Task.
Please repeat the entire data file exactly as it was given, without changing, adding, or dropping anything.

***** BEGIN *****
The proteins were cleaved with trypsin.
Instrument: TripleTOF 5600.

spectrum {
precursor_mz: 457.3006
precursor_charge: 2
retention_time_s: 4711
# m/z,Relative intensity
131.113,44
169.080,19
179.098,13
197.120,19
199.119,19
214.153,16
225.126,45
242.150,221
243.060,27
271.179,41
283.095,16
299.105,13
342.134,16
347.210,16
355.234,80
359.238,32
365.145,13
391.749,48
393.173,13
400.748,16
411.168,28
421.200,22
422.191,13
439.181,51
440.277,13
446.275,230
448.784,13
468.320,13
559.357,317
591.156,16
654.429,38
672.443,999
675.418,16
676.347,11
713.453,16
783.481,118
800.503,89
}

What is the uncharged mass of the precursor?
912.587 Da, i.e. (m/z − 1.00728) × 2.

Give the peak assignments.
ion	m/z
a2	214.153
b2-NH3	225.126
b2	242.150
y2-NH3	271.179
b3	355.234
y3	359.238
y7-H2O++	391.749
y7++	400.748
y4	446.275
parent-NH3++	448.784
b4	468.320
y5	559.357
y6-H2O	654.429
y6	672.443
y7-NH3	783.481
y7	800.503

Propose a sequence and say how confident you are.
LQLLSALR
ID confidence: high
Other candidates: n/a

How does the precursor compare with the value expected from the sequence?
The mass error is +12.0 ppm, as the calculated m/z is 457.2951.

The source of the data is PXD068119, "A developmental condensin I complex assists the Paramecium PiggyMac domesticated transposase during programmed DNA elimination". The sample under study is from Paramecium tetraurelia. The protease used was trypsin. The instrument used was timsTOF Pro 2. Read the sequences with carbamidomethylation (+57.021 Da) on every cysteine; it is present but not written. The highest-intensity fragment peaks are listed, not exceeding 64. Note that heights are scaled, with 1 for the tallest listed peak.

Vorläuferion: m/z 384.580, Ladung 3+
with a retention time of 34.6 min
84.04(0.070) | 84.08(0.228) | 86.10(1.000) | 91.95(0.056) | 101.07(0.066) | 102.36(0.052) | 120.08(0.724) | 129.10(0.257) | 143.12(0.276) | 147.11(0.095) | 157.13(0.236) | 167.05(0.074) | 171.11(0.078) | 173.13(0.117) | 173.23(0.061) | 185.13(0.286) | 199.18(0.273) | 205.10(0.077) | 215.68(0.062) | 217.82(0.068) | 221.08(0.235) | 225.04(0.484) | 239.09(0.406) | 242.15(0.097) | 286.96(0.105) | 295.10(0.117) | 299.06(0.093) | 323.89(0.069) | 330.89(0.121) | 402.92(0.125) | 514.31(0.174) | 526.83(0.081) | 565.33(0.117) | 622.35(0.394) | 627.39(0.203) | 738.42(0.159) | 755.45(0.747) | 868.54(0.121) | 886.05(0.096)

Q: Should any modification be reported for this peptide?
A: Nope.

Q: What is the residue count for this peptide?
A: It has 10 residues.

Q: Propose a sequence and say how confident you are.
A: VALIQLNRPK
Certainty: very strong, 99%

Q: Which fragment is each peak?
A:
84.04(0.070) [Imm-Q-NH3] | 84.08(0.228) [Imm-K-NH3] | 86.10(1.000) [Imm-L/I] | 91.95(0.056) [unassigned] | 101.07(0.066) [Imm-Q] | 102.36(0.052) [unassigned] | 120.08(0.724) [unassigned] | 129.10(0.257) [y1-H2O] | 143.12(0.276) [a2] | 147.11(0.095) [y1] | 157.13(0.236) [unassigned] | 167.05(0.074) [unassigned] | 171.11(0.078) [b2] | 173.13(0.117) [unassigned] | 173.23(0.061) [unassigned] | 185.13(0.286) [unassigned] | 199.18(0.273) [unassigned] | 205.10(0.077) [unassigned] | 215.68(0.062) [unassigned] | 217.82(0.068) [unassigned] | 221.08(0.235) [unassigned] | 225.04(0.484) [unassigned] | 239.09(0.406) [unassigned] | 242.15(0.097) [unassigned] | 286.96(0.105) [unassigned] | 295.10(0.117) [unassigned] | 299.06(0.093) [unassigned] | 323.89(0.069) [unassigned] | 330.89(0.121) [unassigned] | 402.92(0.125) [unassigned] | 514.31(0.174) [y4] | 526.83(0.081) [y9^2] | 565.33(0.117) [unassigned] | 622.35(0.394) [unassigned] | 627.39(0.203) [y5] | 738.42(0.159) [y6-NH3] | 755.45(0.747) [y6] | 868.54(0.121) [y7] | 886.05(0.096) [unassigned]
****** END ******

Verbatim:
The proteins were cleaved with trypsin.
Instrument: TripleTOF 5600.

spectrum {
precursor_mz: 457.3006
precursor_charge: 2
retention_time_s: 4711
# m/z,Relative intensity
131.113,44
169.080,19
179.098,13
197.120,19
199.119,19
214.153,16
225.126,45
242.150,221
243.060,27
271.179,41
283.095,16
299.105,13
342.134,16
347.210,16
355.234,80
359.238,32
365.145,13
391.749,48
393.173,13
400.748,16
411.168,28
421.200,22
422.191,13
439.181,51
440.277,13
446.275,230
448.784,13
468.320,13
559.357,317
591.156,16
654.429,38
672.443,999
675.418,16
676.347,11
713.453,16
783.481,118
800.503,89
}

What is the uncharged mass of the precursor?
912.587 Da, i.e. (m/z − 1.00728) × 2.

Give the peak assignments.
ion	m/z
a2	214.153
b2-NH3	225.126
b2	242.150
y2-NH3	271.179
b3	355.234
y3	359.238
y7-H2O++	391.749
y7++	400.748
y4	446.275
parent-NH3++	448.784
b4	468.320
y5	559.357
y6-H2O	654.429
y6	672.443
y7-NH3	783.481
y7	800.503

Propose a sequence and say how confident you are.
LQLLSALR
ID confidence: high
Other candidates: n/a

How does the precursor compare with the value expected from the sequence?
The mass error is +12.0 ppm, as the calculated m/z is 457.2951.

The source of the data is PXD068119, "A developmental condensin I complex assists the Paramecium PiggyMac domesticated transposase during programmed DNA elimination". The sample under study is from Paramecium tetraurelia. The protease used was trypsin. The instrument used was timsTOF Pro 2. Read the sequences with carbamidomethylation (+57.021 Da) on every cysteine; it is present but not written. The highest-intensity fragment peaks are listed, not exceeding 64. Note that heights are scaled, with 1 for the tallest listed peak.

Vorläuferion: m/z 384.580, Ladung 3+
with a retention time of 34.6 min
84.04(0.070) | 84.08(0.228) | 86.10(1.000) | 91.95(0.056) | 101.07(0.066) | 102.36(0.052) | 120.08(0.724) | 129.10(0.257) | 143.12(0.276) | 147.11(0.095) | 157.13(0.236) | 167.05(0.074) | 171.11(0.078) | 173.13(0.117) | 173.23(0.061) | 185.13(0.286) | 199.18(0.273) | 205.10(0.077) | 215.68(0.062) | 217.82(0.068) | 221.08(0.235) | 225.04(0.484) | 239.09(0.406) | 242.15(0.097) | 286.96(0.105) | 295.10(0.117) | 299.06(0.093) | 323.89(0.069) | 330.89(0.121) | 402.92(0.125) | 514.31(0.174) | 526.83(0.081) | 565.33(0.117) | 622.35(0.394) | 627.39(0.203) | 738.42(0.159) | 755.45(0.747) | 868.54(0.121) | 886.05(0.096)

Q: Should any modification be reported for this peptide?
A: Nope.

Q: What is the residue count for this peptide?
A: It has 10 residues.

Q: Propose a sequence and say how confident you are.
A: VALIQLNRPK
Certainty: very strong, 99%

Q: Which fragment is each peak?
A:
84.04(0.070) [Imm-Q-NH3] | 84.08(0.228) [Imm-K-NH3] | 86.10(1.000) [Imm-L/I] | 91.95(0.056) [unassigned] | 101.07(0.066) [Imm-Q] | 102.36(0.052) [unassigned] | 120.08(0.724) [unassigned] | 129.10(0.257) [y1-H2O] | 143.12(0.276) [a2] | 147.11(0.095) [y1] | 157.13(0.236) [unassigned] | 167.05(0.074) [unassigned] | 171.11(0.078) [b2] | 173.13(0.117) [unassigned] | 173.23(0.061) [unassigned] | 185.13(0.286) [unassigned] | 199.18(0.273) [unassigned] | 205.10(0.077) [unassigned] | 215.68(0.062) [unassigned] | 217.82(0.068) [unassigned] | 221.08(0.235) [unassigned] | 225.04(0.484) [unassigned] | 239.09(0.406) [unassigned] | 242.15(0.097) [unassigned] | 286.96(0.105) [unassigned] | 295.10(0.117) [unassigned] | 299.06(0.093) [unassigned] | 323.89(0.069) [unassigned] | 330.89(0.121) [unassigned] | 402.92(0.125) [unassigned] | 514.31(0.174) [y4] | 526.83(0.081) [y9^2] | 565.33(0.117) [unassigned] | 622.35(0.394) [unassigned] | 627.39(0.203) [y5] | 738.42(0.159) [y6-NH3] | 755.45(0.747) [y6] | 868.54(0.121) [y7] | 886.05(0.096) [unassigned]